New York Life and Culture

The El would be razed in 1939, and all the storefronts on the right side would also be condemned as Sixth Avenue was widened. Yet, the buildings on the left are still there, most notably St. Joseph's Church at the extreme left, and the tall tower of the Jefferson Market Courthouse. And, bishop crook lampposts have also made a Sixth Avenue comeback.
December 20, 1938, when Mayor Fiorello H. La Guardia, who had actively supported the campaign, donned goggles and with acetylene torch personally attacked a steel El girder on Sixth Avenue at 53rd Street.

Beyond the new vistas and opportunities for redevelopment created by the destruction of the unsightly structures, the banishment of overhead trains from the avenue also led to the completion of the IND Sixth Avenue subway line, making the El immediately obsolete.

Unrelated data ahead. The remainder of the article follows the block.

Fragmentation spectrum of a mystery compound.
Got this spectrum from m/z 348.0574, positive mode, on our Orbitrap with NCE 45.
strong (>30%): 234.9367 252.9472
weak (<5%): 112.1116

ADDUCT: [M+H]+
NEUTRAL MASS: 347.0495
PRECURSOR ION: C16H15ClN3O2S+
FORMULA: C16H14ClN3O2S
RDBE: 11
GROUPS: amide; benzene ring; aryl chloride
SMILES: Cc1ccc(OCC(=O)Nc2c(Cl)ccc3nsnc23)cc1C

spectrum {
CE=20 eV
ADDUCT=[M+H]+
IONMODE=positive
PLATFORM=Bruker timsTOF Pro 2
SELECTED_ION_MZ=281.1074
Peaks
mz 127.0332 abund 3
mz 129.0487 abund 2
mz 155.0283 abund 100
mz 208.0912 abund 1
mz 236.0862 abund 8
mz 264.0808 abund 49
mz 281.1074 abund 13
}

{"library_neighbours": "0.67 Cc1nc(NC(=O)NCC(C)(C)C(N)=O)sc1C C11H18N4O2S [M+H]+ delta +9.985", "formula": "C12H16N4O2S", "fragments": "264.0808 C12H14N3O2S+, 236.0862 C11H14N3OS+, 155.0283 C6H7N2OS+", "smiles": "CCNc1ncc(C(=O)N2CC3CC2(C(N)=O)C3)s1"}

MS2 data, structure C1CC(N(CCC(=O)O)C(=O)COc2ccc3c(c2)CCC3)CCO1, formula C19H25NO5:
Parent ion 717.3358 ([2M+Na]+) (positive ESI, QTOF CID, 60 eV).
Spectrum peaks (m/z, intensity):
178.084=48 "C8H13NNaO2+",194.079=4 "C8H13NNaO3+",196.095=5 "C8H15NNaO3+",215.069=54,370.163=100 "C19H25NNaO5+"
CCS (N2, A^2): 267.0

The End of an Epoch commemorates the dismantling of the El tracks on Sixth Avenue, ushering out an era in the city's public transportation and unleashing conflicting emotions among the system's riders.

Whereas many had cheered the announced demolition, camera-toting New Yorkers thronged Sixth Avenue's El during its final days of operation to preserve memories of its unrivaled views of the city (and outlooks into private apartments adjacent to its tracks). Other sentimentalists took souvenirs, pillaging fixtures along with their bolts.

The Sixth Avenue Elevated Railway was constructed in 1878 and cast a shadow over the park until it was closed in 1938. In November 1934, Architecture magazine noted that Bryant Park had “become one of the most disreputable parks in the city.” During the construction of the subway that replaced the El, the park was used for storage of construction equipment and otherwise filled with debris.